Saturday, August 17, 2013

Oporto.

I spent all of yesterday with my daughters and my niece down in Oporto. What an odd but beguiling city it is. There are some wonderful buildings and some magnificent churches but, overall, the impression is one of dereliction and decay, especially when you leave the main thoroughfares for the side streets. The city, I felt, has many better days behind it that it has ahead of it. That said, the Ribeira zone overflows with bars and restaurants and the area was buzzing with contented tourists last night. And they've cleaned up the once appalling shanty town that stretches down to the river on the other side of the bridge over the Douro river separating Oporto from Gaia. Likewise the red-light barrio around the cathedral. Plus, there are signs that renovation and restoration are creeping up from the Ribeira area towards the city centre. There's a new four-star hotel and a few flat blocks where refurbishment has either already taken place or is in progress. 

Oporto's old flat blocks are narrow, colourful and only 3 or 4 storeys high, so would offer a fascinatingly variegated panorama, if all were restored to their original state. I'll check on this in 2033. Meanwhile, it's hard to believe the state of decay of most of them, whether in the city centre or outside it. As for the '1950s brutal' modern buildings and the cheap, shoddy shop fronts, the least said the better. Both are reminiscent of the Soviet Union. As as are the streets named after dates and the squares named after The Republic and Liberty. If not quite communist then certainly very left-of-centre.

In sharp contrast to urban decay is thriving Oporto's airport - very well designed and very easy to reach. Unless you're leaving from the city centre in a car. I venture to say that, in this case and without a sat-nav, you'd never find your way out as there are no signs whatsoever. To anywhere. Quite bewildering. 

But back to the positives - Oporto also has at least one magnificent café, The Majestic. Here - as everywhere else in the city - you can hear yourself think and your fellow drinkers/diners talk. Which was a pleasant interlude for us, before we headed back to the cacophony of Spain.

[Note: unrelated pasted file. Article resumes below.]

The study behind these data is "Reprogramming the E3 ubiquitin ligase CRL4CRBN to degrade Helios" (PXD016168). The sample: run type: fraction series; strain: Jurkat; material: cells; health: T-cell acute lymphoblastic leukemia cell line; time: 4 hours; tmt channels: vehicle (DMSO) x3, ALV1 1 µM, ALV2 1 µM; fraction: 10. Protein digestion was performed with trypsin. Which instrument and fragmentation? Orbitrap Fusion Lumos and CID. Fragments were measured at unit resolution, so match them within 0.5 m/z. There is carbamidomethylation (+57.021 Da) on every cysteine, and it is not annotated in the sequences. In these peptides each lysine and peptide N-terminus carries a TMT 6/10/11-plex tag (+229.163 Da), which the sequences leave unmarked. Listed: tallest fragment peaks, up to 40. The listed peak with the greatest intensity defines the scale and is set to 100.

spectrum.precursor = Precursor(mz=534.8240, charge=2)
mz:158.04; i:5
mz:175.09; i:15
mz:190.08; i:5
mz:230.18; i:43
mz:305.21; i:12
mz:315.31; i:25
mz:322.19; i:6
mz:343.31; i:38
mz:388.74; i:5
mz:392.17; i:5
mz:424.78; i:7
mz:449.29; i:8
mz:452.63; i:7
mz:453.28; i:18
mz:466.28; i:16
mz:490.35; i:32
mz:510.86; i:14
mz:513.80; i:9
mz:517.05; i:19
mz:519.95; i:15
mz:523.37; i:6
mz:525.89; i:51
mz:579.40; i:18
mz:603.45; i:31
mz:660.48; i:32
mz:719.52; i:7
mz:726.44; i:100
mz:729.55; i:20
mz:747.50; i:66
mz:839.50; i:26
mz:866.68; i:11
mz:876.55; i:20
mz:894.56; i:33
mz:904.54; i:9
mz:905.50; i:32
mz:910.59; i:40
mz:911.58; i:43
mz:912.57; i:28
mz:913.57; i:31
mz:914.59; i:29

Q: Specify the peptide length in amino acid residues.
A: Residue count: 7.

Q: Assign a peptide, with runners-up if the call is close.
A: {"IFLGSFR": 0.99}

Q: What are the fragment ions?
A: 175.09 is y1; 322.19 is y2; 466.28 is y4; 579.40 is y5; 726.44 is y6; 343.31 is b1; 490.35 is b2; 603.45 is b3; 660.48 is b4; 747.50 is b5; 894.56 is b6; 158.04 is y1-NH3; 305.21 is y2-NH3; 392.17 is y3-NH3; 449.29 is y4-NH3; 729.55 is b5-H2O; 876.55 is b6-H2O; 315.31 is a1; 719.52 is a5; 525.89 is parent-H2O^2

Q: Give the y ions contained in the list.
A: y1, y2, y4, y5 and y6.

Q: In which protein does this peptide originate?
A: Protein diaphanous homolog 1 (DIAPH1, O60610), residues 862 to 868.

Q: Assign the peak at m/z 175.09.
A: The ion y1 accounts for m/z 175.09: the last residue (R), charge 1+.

Talking of which . . . I'd tried to bone up on Portugal's newish toll road system but, as in the past, gave up because of its stupid complexity. The end result - as on previous visits - was that I did pay the tolls on the A3 autopista but not on the road (A41) to and from the airport. This is around 40 cents and is automatically deducted via cameras on overhead gantries from a dispositivo you're supposed to take the trouble (and significant cost) to buy ahead of entry onto the tolls network and install on your dashboard. But, for the 4th or 6th time, I didn't and so now run the risk of being stopped and fined some huge amount for not paying around 3 euros. Madness. Or desperation to generate revenue. Or both, of course.

Incidentally, when did we stop calling it the fascia and start calling it - US fashion - the dashboard?

So, on to the fotos:-

There's a marvellous bookshop in Oporto. You're not supposed to take fotos but, being culturally Spanish, I took one and then apologised profusely:-


And here's one of those squares named after something militaristic in tone. You can probably work out what. Calling it The Olive Field obviously didn't cut the nationalistic mustard:-


And here's an example of a building (art deco?) which has seen much better days but now looks like a dowager aunt with her make-up peeling off:-


Finally . . . Here's another shameless plug for my younger daughter's 2nd blog post. 

1 comment:

Anthea said...

What an amazing place Oporto is. I just hope theymanage to restore it and preserve it.

I've been to that bookshop - wonderful place - and I too took photos. It was too beautiful to resist.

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